Chandre Dharmawardana, in Colombo Telegraph, 5 July 2019, where the title “Two Alleged Genocides – And Canada’s Claimed Support For Conflict Prevention In Sri Lanka”
David McKinnon, Canada’s High Commissioner to Sri Lanka has stated, on Canada’s National Day that “Canada would continue to support conflict prevention efforts in Sri Lanka, where it has been seen how hate speech and media can entrench communal divisions”. Meanwhile back in Canada, successive Canadian governments have failed to understand how this very “hate speech” is being entrenched in Canadian municipal discourse and even in parliamentary proceedings by militant diaspora groups. They wish to replay the old ethnic animosities of their homeland in Canada too.
fervent demonstrations in Toronto mounted by Canadian Tamils in 2009 … presaging recent claims
Filed under accountability, asylum-seekers, communal relations, disparagement, doctoring evidence, economic processes, ethnicity, governance, historical interpretation, human rights, immigration, legal issues, life stories, LTTE, modernity & modernization, politIcal discourse, power politics, press freedom, propaganda, Rajapaksa regime, self-reflexivity, Sinhala-Tamil Relations, slanted reportage, Sri Lankan scoiety, Tamil migration, tamil refugees, the imaginary and the real, truth as casualty of war, vengeance, war reportage, world events & processes, zealotry
BBC News Item, 31 May 2019, entitled “The man who might have stopped Sri Lanka’s Easter bombings”
When bombs planted in churches and hotels killed more than 200 people in Sri Lanka on Easter Sunday, few had realised that the nation had a problem with Islamist militancy. One man who did, reports the BBC’s Secunder Kermani, was Mohammad Razak Taslim. Lying on a hospital bed, Mohammad Razak Taslim’s face contorts with pain. The left side of his body is completely paralysed, but he reaches out with his right hand, trying to clutch at his wife and brother-in-law who stand anxiously over him. His wife, Fatima, presses a handkerchief to his head. One side of his skull has caved in. It’s where he was shot in the head in March. Ever since, he’s been unable to speak, unable to walk.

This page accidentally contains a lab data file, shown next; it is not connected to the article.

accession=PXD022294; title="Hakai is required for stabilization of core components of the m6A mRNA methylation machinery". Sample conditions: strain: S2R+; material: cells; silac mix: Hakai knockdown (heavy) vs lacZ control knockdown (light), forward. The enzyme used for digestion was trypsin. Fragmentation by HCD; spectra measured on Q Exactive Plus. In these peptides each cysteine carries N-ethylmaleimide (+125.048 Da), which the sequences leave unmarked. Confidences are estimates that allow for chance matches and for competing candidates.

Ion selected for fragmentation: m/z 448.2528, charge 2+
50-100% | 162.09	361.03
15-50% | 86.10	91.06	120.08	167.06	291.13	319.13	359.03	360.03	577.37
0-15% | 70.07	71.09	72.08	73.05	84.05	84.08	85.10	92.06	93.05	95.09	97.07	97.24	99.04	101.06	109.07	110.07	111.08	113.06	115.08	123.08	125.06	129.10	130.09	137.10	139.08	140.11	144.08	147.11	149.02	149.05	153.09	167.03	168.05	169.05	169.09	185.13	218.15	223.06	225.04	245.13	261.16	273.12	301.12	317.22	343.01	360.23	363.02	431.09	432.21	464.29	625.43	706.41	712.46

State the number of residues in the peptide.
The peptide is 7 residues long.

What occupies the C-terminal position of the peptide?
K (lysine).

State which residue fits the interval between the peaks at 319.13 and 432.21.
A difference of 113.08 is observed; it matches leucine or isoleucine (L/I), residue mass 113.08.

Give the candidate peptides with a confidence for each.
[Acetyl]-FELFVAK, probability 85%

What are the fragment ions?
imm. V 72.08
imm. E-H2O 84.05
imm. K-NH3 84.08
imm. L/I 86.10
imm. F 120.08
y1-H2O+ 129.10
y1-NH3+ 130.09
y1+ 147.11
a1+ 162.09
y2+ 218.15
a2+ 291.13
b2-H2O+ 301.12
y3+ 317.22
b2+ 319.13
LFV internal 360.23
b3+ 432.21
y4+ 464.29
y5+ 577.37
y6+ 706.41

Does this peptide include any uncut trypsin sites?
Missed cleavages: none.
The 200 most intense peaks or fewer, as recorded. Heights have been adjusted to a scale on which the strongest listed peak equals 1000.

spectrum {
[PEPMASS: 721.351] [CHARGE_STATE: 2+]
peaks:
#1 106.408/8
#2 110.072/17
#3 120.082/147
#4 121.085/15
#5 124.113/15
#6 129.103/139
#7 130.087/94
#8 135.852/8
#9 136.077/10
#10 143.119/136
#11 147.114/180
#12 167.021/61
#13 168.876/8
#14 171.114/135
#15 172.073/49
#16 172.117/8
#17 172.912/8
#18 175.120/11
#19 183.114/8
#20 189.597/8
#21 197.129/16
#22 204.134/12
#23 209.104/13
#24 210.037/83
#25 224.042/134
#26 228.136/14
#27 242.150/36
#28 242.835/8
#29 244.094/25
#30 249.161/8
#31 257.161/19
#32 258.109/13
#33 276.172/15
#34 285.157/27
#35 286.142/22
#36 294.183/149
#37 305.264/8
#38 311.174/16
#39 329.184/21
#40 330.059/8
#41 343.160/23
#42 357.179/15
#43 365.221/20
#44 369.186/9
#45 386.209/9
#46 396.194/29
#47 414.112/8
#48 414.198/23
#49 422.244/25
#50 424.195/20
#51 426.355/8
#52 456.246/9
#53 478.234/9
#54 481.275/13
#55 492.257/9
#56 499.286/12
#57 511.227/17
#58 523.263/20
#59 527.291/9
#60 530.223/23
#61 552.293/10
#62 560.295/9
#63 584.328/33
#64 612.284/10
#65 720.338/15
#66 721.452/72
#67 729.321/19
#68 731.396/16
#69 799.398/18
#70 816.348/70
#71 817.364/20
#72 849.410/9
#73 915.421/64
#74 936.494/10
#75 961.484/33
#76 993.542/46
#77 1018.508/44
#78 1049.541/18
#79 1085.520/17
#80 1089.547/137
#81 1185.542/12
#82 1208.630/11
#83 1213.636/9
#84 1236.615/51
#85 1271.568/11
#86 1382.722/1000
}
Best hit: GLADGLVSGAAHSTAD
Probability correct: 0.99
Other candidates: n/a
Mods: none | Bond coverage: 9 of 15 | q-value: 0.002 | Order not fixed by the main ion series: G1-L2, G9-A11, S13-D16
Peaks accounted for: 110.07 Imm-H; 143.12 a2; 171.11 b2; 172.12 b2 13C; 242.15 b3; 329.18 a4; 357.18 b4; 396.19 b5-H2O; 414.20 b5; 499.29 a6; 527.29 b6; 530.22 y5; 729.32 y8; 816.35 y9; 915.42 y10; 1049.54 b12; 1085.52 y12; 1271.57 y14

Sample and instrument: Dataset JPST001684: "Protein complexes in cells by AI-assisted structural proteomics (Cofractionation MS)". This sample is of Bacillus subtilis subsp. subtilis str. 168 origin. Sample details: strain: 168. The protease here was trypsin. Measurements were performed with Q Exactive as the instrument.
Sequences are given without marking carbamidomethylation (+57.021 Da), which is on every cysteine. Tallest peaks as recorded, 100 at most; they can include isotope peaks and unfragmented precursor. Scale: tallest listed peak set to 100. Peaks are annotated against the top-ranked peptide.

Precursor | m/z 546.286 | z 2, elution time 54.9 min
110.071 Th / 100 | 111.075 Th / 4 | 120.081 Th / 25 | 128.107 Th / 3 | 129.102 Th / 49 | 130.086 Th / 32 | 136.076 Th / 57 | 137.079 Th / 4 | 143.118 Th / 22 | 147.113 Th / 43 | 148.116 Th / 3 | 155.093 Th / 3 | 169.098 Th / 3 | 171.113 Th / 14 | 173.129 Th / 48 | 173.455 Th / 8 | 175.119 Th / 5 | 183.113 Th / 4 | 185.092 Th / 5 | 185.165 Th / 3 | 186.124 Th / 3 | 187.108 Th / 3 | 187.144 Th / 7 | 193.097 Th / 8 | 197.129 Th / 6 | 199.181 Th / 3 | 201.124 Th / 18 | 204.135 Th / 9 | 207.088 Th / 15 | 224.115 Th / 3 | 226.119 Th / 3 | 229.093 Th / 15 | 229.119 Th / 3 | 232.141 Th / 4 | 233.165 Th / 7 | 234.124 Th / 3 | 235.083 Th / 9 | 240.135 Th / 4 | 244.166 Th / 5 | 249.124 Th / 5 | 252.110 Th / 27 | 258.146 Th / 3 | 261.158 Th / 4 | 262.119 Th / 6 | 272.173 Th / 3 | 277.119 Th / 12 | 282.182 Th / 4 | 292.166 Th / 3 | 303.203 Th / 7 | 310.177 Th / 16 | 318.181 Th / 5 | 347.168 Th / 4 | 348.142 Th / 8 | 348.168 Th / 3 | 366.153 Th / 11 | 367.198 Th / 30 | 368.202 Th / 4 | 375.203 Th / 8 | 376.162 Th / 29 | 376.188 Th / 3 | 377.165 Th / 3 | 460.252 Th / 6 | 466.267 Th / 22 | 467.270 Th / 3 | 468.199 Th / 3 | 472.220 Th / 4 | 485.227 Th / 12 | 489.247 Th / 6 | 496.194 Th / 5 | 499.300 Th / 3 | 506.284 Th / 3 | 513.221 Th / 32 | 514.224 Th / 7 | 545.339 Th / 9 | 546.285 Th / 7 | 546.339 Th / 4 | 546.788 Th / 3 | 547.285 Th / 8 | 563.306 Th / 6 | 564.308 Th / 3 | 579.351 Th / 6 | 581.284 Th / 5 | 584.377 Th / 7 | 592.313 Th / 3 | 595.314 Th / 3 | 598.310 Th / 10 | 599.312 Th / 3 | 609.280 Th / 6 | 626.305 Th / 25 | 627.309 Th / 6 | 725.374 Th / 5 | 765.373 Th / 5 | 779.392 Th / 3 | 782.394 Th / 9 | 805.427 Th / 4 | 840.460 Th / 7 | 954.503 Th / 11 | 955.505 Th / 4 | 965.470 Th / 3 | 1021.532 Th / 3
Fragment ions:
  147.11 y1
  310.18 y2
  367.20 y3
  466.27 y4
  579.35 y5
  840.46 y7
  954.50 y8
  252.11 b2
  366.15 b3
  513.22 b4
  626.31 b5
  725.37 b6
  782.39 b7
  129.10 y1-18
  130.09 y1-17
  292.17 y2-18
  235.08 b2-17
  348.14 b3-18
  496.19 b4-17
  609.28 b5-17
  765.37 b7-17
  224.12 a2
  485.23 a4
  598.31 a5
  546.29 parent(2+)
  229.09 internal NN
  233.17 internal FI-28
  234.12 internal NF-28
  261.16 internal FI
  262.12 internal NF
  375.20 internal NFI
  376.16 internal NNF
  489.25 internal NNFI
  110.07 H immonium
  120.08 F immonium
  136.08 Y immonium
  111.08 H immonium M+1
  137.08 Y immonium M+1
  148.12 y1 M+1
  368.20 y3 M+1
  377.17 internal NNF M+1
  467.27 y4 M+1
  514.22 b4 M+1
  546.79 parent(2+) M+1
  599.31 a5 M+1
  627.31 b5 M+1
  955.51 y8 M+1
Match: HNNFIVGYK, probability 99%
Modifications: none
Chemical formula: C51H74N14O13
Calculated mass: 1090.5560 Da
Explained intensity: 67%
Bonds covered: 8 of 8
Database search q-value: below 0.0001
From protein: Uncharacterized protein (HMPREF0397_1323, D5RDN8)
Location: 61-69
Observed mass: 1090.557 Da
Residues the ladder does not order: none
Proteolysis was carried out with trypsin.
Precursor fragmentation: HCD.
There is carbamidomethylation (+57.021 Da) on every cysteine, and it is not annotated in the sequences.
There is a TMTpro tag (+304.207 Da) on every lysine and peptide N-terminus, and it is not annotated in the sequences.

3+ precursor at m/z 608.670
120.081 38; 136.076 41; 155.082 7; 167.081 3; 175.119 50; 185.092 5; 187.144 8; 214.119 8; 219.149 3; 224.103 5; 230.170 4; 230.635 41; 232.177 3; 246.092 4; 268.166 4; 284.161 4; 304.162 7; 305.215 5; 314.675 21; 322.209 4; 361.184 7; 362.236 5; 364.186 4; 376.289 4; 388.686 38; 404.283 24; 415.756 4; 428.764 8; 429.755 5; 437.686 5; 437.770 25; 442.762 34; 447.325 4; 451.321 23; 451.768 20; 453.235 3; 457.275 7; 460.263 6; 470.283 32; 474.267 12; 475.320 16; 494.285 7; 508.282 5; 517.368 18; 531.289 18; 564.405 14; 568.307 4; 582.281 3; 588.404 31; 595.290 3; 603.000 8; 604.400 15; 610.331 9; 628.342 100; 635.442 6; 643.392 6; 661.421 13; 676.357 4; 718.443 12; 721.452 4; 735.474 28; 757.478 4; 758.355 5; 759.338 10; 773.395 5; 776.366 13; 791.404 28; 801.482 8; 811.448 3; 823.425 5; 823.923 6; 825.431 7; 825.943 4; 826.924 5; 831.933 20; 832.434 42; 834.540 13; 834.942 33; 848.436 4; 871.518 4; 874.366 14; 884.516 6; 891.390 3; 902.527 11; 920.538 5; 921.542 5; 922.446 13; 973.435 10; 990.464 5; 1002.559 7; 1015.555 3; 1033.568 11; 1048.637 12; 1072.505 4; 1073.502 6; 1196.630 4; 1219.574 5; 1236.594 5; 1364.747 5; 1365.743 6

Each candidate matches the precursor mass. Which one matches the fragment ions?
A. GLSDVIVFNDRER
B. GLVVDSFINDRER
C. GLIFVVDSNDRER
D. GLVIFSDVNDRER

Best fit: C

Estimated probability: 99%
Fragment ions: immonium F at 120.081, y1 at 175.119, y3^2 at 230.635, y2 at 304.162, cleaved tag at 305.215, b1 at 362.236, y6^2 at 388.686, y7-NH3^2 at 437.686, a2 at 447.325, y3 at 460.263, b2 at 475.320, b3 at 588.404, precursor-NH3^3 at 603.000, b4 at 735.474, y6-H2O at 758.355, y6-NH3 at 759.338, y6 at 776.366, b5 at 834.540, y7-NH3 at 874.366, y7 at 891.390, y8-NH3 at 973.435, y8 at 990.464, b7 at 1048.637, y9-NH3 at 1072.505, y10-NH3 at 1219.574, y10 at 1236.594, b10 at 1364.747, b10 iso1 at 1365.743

Filed under accountability, atrocities, communal relations, cultural transmission, disparagement, ethnicity, governance, historical interpretation, Islamic fundamentalism, jihad, legal issues, life stories, martyrdom, Muslims in Lanka, politIcal discourse, power politics, propaganda, racist thinking, riots and pogroms, security, self-reflexivity, sri lankan society, terrorism, trauma, unusual people, violence of language, world events & processes, zealotry
Kim Wall and Mansi Choksi, in Longreads, May 2018 where the title is “A Chance to Rewrite History: The Women Fighters of the Tamil Tigers” …… How during a brutal, 25-year civil war in Sri Lanka, the Tamil Tigers failed the women soldiers who sacrificed everything to fight for a sovereign state for the Tamil minority [with a NOTE from the Editor, Thuppahi at the end]
“We went on our first reporting trip together to write about an emerging Chinatown in Kampala in 2015,” says Mansi. “And then the next year, I moved to New York, where she was living, so we would spend our afternoons working together.” Mansi and Kim traveled to Sri Lanka in 2016. Mansi recalls Kim’s dedication to telling the story of the women who fought with the Tamil Tigers during Sri Lanka’s brutal, 25-year civil war. “Kim genuinely fell in love with the women we were writing about,” says Mansi. “You can hear it in her voice, in the tapes of our interviews.”
Filed under communal relations, Fascism, female empowerment, gender norms, governance, historical interpretation, landscape wondrous, language policies, life stories, LTTE, martyrdom, mass conscription, military strategy, modernity & modernization, nationalism, politIcal discourse, power politics, propaganda, self-reflexivity, Sinhala-Tamil Relations, slanted reportage, sri lankan society, Tamil Tiger fighters, the imaginary and the real, travelogue, truth as casualty of war, unusual people, vengeance, war reportage, women in ethnic conflcits, working class conditions, world events & processes, zealotry
Ameen Izzadeen and Abdullah Shahnawaz from Kattankudy, in Sunday Times, 28 April 2019, where the title reads “Lightning, thunder and a blast: On the trail of terror leader”
April 17: A man walks into the Kattankudy police station to complain that something unusual had happened on his land at Palamunai. Police visit the scene and discover a Scooty motorcycle has been blasted using explosives. It had been blasted the previous day, April 16.
April 18: A young Kattankudy woman visits her old parents living in a house in a nearby area to give them lunch. That was the last time she saw them. She assumes the father who was complaining of a leg pain, has gone, accompanied by the mother, to see a native physician in Kinniya. But he never goes anywhere without informing the daughter. This puzzles her, but on April 21, she pieces the puzzle together and realises her family’s involvement in the worst ever terror attack to shake this country.
The face of terror: Zahran Cassim
Filed under accountability, atrocities, communal relations, conspiracies, cultural transmission, education, historical interpretation, Islamic fundamentalism, jihad, landscape wondrous, life stories, Muslims in Lanka, politIcal discourse, power politics, propaganda, religiosity, security, self-reflexivity, sri lankan society, terrorism, trauma, unusual people, violence of language, world events & processes